If you are pregnant, trying for a baby, or just thinking about it, then understanding all the tests and procedures that can help ensure you have a healthy pregnancy is crucial. One of the questions you’ll have to face during your pregnancy is the question of prenatal genetic testing. Read on to learn everything you need to know to help you decide if prenatal genetic testing is right for you and your baby.
Types of Prenatal Genetic Tests
There are two types of prenatal genetic testing. Prenatal screening tests are used to assess the risk of a baby having a genetic disorder or chromosomal abnormality. Prenatal diagnostic tests are used to determine whether or not a baby actually has a specific genetic disorder or chromosomal abnormality. Prenatal diagnostic tests are more accurate than prenatal screening tests, but they also carry a higher risk of miscarriage.
First Trimester Prenatal Genetic Tests
Cell-Free DNA Test: You and your baby are perfectly interlinked during your pregnancy, causing some of their DNA to get into your blood. Your doctor should be able to test this blood for any signs of trisomy 13, down syndrome, trisomy 18, and potential issues with their sex chromosomes.
Sequential Screen: The sequential screen test is one of the most common prenatal genetic tests that doctors carry out. This test checks for symptoms of trisomy 18, down syndrome, and spinal or brain issues. Sequential screens use a blend of blood tests and ultrasound to deliver their results.
Integrated Screening: The integrated screen is similar to the sequential test in that doctors use it to search for symptoms of trisomy 18, down syndrome, and any potential spinal or brain issues. However, integrated screening is a bit more accurate than sequential screening. Unfortunately, this examination has a longer turnaround time.
Second Trimester Prenatal Genetic Tests
Alpha-fetoprotein (AFP) test: Doctors use this test to scan for any issues in the neural tube, which is the critical structure ultimately responsible for forming the brain and spinal cord.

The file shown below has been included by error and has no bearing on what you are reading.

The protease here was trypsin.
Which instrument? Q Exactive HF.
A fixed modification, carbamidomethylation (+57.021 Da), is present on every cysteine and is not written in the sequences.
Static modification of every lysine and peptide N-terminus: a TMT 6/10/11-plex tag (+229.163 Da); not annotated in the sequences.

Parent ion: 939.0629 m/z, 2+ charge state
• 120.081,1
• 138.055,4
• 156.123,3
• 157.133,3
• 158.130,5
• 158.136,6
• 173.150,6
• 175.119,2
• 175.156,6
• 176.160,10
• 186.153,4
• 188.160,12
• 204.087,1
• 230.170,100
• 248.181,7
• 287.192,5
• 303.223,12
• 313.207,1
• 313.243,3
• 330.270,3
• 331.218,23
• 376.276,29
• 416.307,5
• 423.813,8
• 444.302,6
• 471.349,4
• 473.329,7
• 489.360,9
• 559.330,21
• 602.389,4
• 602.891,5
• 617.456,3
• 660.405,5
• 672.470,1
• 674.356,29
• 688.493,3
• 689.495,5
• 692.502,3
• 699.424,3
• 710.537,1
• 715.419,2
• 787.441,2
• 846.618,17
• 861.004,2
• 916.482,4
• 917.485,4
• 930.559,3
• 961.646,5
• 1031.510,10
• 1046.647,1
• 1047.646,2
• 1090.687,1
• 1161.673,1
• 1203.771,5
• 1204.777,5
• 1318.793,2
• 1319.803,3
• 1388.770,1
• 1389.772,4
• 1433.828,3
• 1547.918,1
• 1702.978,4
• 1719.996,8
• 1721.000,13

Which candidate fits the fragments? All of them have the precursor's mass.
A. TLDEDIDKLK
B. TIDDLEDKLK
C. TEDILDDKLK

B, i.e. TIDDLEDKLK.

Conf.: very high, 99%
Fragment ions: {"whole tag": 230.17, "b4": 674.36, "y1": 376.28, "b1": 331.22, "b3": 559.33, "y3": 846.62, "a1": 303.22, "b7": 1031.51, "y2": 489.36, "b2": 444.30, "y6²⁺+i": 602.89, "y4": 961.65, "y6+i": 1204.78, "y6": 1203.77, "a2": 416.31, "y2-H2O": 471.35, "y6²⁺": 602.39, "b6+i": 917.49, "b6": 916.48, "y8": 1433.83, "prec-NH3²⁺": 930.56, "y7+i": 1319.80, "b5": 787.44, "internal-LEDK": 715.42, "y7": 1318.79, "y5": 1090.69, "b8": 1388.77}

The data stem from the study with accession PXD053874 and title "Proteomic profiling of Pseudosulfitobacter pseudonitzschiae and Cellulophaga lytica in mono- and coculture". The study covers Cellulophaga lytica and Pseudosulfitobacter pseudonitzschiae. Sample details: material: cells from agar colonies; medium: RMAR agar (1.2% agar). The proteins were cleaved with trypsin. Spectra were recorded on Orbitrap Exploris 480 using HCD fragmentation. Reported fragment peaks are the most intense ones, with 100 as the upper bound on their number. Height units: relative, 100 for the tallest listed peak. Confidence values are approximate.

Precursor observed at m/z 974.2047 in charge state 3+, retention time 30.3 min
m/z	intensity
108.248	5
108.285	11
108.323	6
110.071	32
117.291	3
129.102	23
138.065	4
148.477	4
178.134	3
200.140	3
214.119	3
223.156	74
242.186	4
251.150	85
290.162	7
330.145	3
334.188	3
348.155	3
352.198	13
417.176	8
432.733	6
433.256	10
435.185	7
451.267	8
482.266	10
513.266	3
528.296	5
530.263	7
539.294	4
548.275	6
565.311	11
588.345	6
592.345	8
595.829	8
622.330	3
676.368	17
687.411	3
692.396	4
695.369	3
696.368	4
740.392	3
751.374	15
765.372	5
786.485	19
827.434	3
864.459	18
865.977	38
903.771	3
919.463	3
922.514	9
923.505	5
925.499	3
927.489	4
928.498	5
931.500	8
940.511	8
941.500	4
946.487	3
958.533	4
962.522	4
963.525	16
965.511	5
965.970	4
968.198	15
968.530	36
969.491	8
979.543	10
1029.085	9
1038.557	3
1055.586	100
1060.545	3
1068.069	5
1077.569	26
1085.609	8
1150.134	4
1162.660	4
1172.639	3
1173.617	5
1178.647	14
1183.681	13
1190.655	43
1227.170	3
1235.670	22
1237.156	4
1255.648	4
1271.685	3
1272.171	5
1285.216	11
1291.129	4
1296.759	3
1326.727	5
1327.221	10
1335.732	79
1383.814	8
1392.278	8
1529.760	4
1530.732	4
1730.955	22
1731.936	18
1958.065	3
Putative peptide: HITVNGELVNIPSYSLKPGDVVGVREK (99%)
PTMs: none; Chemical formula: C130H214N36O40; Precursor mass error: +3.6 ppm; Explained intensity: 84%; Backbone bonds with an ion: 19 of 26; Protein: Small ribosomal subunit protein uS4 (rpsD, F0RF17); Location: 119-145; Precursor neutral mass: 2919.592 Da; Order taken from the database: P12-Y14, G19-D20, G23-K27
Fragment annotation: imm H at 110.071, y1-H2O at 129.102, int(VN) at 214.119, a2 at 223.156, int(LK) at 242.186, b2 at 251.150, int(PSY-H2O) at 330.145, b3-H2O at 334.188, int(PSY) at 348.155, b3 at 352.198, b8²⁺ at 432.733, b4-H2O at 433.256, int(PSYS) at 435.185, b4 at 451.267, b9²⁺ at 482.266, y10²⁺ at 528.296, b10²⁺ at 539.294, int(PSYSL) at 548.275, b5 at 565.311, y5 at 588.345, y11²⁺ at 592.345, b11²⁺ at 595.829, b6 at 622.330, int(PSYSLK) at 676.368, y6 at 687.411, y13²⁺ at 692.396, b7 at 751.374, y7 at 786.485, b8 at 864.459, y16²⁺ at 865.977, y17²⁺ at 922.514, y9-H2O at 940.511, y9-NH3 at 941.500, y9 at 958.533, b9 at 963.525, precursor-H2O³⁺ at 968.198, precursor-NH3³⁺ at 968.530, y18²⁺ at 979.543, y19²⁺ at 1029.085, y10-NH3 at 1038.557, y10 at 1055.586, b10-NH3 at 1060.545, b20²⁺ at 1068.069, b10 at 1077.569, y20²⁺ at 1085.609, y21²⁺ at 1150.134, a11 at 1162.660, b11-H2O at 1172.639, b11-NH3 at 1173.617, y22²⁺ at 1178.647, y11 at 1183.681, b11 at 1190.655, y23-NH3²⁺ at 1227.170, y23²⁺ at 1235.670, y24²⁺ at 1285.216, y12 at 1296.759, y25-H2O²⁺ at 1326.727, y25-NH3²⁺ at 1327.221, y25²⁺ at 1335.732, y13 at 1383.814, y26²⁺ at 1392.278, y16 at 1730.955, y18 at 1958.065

Second Integrated Screening: While you may already have had an integrated screening in your first trimester, most doctors recommend having another blood examination to ensure that your baby has not developed any previously undetected genetic defects.
Maternal Serum Quad Screen: This examination is a blood test that is tremendously effective at discovering if your baby has down syndrome by searching for the presence of a specific protein in your blood.
Pros & Cons of Prenatal Genetic Testing
When considering prenatal genetic testing, it is important to weigh the pros and cons of the procedure. On one hand, prenatal genetic testing can provide valuable information about the health of your baby. This information can help you make decisions about your pregnancy and prepare for the arrival of your child. On the other hand, prenatal genetic testing also carries some risks. For example, prenatal diagnostic tests can increase the risk of miscarriage. Additionally, prenatal genetic testing can be costly and may not be covered by insurance. These tests can also produce false positive results, leading to unnecessary worry and fear. Ultimately, the decision to undergo prenatal genetic testing is a personal one that should be made after careful consideration and consultation with your medical professional.
Moms Share their Thoughts about Prenatal Genetic Testing
They thought my daughter had trisomy 18 due to cysts on her brain, I went and did the blood test. I just wasn’t comfortable with them doing the amniocentesis.
I did the NIPT because it was offered due to my “advanced maternal age”. Also, my baby was diagnosed with a club foot in utero, which can be associated with other genetic conditions. I had it done for peace and mind and preparation; it wouldn’t have changed my pregnancy.
Yes, I did it so if there was anything wrong I could mentally prepare myself and research as much as possible for when baby arrived. I was lucky and got 2 perfectly perfect babies.
I did it for the baby I’m currently pregnant with. Results came back positive (28.24% chance of having) trisomy 13. I am now going forward with amniocentesis because I would like to know what I need to prepare for. I sometimes wish I hadn’t gotten it because I’m 15 weeks pregnant and I feel like I’ve been worried my whole pregnancy and haven’t gotten to enjoy it much yet cause I’m so stressed. There’s a chance of false positives (which I didn’t know of before the blood work) and if the results are negative I feel like I went through all of this stress and my baby was healthy the whole time.